Ah, the blog. The one thing every independent designer and freelancer needs to get hits for their site. The one thing that gets completely forgotten by designers because they're, well, designing. In a day and age where people read less, having a blog seems a bit counter-intuitive. Still, it's an important tool for getting seen - and goodness knows, I want to get seen.
So I'm going to talk about my latest passion project for right now, my personal ship in a bottle. I'm currently building a point-and-click adventure game called Braincase, based off the skills I learned while building Redworld. Redworld was my Master's Thesis project, and was a completely functional point-and-click adventure game programmed and coded in the LucasArts style (and can be downloaded for free by following this handy link: http://www.redworldgame.com ). My thesis objective was to prove that video games are, in fact, a form of digital media every bit worthy of analysis and discussion as video, print media, and other forms. If I'm being honest, though, I just wanted to build a video game.
Now, I want to build another one.
Hence, Braincase. It's a dystopian tale that's probably familiar to you, but it's one that I've had in my head ever since I first watched Blade Runner with my father all those years ago. There are androids, cyborgs, private detectives, constantly storming skies, decaying cities, crime lords, femme fatales, government agents, and discussions on what it is to be alive and considered sapient.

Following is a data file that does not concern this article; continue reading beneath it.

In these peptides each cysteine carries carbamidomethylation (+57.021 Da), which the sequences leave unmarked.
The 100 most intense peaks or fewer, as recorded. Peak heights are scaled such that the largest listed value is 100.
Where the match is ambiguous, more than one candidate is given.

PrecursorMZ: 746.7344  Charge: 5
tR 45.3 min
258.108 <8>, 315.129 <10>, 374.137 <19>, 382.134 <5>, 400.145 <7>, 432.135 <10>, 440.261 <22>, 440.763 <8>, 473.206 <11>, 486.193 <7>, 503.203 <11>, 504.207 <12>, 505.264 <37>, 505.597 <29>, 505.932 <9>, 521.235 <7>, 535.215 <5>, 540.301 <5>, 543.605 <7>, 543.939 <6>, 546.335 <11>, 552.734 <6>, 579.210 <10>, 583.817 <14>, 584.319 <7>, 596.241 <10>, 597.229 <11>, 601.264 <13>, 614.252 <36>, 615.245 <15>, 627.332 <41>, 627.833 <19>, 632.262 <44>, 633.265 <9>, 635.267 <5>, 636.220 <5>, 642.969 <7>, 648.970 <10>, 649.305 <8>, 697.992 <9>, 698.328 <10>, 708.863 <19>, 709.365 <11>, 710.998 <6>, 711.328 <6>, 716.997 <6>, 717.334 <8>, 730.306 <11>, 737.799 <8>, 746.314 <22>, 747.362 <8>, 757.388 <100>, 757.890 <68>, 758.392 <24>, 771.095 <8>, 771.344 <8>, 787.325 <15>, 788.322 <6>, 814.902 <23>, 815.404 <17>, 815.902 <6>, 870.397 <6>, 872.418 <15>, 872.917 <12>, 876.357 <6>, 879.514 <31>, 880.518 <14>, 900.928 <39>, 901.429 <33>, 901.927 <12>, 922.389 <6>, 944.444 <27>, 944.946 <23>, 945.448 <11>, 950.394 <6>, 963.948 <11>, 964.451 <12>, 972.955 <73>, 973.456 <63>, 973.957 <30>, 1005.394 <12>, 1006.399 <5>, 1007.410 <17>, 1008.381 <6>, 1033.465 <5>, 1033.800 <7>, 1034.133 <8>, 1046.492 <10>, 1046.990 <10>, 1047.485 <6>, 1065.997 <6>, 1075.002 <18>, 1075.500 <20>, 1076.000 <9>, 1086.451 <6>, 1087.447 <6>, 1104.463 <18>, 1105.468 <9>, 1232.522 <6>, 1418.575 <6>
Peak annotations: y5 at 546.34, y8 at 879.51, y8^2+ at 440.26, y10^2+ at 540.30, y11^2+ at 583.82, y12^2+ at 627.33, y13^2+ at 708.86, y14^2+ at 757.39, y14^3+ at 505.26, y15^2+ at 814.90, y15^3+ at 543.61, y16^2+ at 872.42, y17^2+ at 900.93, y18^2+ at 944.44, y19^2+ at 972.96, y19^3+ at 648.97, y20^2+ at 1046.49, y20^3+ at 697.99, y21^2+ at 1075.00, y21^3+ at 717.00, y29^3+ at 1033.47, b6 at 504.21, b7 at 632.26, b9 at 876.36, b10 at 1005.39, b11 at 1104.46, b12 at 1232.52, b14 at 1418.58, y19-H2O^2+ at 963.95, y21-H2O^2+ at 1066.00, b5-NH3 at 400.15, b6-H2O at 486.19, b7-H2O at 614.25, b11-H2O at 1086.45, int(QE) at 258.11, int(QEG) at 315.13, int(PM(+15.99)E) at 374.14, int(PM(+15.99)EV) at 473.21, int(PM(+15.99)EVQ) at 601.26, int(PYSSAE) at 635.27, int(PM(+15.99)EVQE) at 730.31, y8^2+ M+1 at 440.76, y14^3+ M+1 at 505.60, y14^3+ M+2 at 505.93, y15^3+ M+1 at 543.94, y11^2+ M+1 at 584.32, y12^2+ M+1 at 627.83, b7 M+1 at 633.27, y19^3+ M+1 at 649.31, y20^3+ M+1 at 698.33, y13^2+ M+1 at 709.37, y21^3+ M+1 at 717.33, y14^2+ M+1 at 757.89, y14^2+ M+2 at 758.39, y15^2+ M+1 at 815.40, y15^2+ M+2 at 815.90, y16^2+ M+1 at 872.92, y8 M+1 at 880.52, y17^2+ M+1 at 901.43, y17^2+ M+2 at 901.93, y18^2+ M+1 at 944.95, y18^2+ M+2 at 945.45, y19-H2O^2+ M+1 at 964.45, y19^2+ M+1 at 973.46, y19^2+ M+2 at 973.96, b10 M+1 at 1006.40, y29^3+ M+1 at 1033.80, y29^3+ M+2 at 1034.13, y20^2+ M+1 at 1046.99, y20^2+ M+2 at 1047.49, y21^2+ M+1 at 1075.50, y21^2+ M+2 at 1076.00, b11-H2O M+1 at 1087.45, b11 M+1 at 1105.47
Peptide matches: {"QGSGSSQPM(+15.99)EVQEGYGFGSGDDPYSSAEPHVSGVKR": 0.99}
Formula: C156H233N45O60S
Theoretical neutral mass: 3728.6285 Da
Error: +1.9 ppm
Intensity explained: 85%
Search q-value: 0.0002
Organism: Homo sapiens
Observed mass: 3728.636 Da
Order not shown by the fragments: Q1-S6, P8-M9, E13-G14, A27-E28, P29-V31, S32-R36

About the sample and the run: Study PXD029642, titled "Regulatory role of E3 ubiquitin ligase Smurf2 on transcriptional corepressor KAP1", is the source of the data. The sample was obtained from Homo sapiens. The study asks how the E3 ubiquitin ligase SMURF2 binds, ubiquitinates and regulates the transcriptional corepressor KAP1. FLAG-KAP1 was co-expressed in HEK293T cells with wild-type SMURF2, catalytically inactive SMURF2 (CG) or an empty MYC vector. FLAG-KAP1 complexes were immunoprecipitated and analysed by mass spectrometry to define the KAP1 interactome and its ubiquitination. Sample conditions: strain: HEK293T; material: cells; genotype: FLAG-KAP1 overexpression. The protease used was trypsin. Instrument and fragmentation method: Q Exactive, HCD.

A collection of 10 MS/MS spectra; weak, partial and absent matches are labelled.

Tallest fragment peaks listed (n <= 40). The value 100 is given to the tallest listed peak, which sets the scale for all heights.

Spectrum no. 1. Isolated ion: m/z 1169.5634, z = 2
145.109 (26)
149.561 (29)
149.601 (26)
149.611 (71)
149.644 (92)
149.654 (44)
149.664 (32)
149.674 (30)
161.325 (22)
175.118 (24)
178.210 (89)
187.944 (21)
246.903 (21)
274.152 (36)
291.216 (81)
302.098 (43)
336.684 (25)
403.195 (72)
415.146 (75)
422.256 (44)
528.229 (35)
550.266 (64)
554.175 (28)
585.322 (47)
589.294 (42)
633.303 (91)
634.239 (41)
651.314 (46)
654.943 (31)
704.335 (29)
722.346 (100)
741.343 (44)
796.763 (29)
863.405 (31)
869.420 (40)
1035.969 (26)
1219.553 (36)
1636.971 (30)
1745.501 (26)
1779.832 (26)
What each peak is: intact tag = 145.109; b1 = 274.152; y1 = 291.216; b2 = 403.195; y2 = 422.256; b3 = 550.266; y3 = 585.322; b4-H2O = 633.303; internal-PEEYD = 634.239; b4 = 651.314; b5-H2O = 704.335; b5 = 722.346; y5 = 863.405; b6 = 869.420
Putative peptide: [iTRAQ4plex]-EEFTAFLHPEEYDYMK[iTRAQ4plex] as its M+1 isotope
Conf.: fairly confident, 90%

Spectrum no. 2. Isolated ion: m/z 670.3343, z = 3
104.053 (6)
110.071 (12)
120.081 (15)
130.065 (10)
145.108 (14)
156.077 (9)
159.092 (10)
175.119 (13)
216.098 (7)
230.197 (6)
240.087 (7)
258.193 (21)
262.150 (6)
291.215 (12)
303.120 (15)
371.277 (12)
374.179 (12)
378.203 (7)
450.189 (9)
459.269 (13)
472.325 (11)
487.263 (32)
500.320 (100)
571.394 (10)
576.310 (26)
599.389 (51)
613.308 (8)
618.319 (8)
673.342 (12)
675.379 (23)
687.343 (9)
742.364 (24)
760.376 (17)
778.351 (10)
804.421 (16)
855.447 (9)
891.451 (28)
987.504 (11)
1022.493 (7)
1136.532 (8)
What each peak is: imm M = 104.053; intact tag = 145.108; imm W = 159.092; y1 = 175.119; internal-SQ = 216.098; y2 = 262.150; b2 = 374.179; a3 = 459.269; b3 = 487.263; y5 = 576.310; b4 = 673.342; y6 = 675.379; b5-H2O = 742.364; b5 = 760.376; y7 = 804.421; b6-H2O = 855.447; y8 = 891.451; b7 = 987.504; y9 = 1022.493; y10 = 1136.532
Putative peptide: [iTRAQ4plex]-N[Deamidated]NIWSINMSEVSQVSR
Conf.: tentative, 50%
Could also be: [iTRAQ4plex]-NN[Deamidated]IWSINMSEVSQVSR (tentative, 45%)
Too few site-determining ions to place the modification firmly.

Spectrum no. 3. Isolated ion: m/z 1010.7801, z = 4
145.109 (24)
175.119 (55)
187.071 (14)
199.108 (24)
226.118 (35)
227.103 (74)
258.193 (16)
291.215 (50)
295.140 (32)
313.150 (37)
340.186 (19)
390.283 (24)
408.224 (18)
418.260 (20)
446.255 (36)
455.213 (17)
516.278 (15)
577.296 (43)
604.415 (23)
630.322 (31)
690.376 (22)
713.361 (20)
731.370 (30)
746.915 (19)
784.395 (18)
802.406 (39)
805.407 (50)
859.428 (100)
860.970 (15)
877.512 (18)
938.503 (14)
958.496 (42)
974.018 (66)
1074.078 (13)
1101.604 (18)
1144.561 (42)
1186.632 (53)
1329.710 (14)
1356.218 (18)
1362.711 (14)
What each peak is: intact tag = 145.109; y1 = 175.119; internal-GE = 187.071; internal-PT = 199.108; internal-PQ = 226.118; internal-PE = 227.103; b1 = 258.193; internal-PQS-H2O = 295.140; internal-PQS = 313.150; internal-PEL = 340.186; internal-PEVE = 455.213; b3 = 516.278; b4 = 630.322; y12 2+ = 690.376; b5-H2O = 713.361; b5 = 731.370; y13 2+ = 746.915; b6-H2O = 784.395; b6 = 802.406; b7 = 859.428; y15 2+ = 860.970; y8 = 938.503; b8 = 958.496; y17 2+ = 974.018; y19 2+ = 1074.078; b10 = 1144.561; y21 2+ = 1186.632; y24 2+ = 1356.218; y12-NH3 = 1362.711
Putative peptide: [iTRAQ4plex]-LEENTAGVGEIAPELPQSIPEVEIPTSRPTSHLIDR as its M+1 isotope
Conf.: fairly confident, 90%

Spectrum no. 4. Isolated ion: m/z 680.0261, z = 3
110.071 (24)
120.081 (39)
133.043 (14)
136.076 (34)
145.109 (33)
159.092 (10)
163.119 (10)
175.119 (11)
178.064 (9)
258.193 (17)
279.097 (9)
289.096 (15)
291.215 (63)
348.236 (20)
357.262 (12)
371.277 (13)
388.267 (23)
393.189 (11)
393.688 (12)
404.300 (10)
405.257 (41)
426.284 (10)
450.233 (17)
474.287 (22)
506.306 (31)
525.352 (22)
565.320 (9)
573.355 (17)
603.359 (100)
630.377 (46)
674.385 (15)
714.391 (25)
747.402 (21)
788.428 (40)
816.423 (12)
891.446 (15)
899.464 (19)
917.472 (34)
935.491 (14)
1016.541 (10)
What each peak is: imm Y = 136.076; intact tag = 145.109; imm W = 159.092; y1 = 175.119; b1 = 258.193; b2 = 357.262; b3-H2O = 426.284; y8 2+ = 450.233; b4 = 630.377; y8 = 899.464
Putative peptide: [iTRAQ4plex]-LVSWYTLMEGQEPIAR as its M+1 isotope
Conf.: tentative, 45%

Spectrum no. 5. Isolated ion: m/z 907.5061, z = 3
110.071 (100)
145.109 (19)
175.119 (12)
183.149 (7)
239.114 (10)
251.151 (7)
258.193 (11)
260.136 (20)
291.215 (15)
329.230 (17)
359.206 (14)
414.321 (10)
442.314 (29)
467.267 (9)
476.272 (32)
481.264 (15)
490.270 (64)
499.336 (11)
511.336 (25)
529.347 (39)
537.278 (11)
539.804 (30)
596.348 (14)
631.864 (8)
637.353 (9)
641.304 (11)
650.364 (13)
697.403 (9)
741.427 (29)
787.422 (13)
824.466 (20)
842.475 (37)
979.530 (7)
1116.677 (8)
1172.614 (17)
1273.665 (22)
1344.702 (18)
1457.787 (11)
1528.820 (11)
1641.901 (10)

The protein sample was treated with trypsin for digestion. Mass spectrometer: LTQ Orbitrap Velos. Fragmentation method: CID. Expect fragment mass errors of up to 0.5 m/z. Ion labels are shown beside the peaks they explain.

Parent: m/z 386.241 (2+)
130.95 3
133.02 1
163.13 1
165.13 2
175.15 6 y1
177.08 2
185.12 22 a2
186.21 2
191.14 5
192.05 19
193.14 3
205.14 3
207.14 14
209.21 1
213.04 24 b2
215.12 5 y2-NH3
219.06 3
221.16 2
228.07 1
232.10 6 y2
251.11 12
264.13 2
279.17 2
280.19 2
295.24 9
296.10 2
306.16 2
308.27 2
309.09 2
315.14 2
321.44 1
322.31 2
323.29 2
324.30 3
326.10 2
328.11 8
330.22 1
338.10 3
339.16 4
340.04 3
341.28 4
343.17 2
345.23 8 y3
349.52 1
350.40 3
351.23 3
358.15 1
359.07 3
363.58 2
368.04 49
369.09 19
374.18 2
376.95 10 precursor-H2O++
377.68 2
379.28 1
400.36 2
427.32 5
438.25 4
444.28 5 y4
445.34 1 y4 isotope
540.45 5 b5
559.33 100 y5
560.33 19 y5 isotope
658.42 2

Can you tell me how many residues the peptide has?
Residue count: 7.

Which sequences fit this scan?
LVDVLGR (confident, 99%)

The story follows Cole Burns, a contract-driven detective for the Silver Shield private security corporation. He's down on his luck and needs to get back in good graces with his bosses, otherwise he can look forward to a pink slip for Christmas. Someone in the corporation hands him what should be an easy job - finding a missing android, a prototype for a new service model that presumably wandered away from the maintenance lab. Find the android, return it for a paycheck, and all is right with his reputation. Of course, if you know anything about this kind of story, things aren't going to be anywhere near that easy for Cole.
I recently started building the boards for the first section of the game. Everything is done in pixel art - hardly a new aesthetic in this retro-clogged video game market, but it's easy to produce and time-efficient, plus it plucks my nostalgic heartstrings. Once they're all done, I plan on stepping up to character animations, then coding the game in Adventure Game Studio (or Unity 3D, if I have the time to learn it), and finally release the first section on Patreon and Kickstarter.
The long-term goal right now is to release the full game sometime before 2020; it'll span three 'days' or chapters of gameplay, taking place in the three days before Christmas. I'm not sure how many hours that'll be, but the scope of this game has already dwarfed Redworld. But for now, I'd be happy just to get the first chapter working - both to get the kinks out and to dig my fingers back into coding again.
For now, feel free to look at the new boards I've created for the game. More will be added in future posts and added to the Braincase entry in my portfolio as time permits. As soon as the game is playable, I'll upload a link here. In the meantime, thanks for reading! Leave your comments below!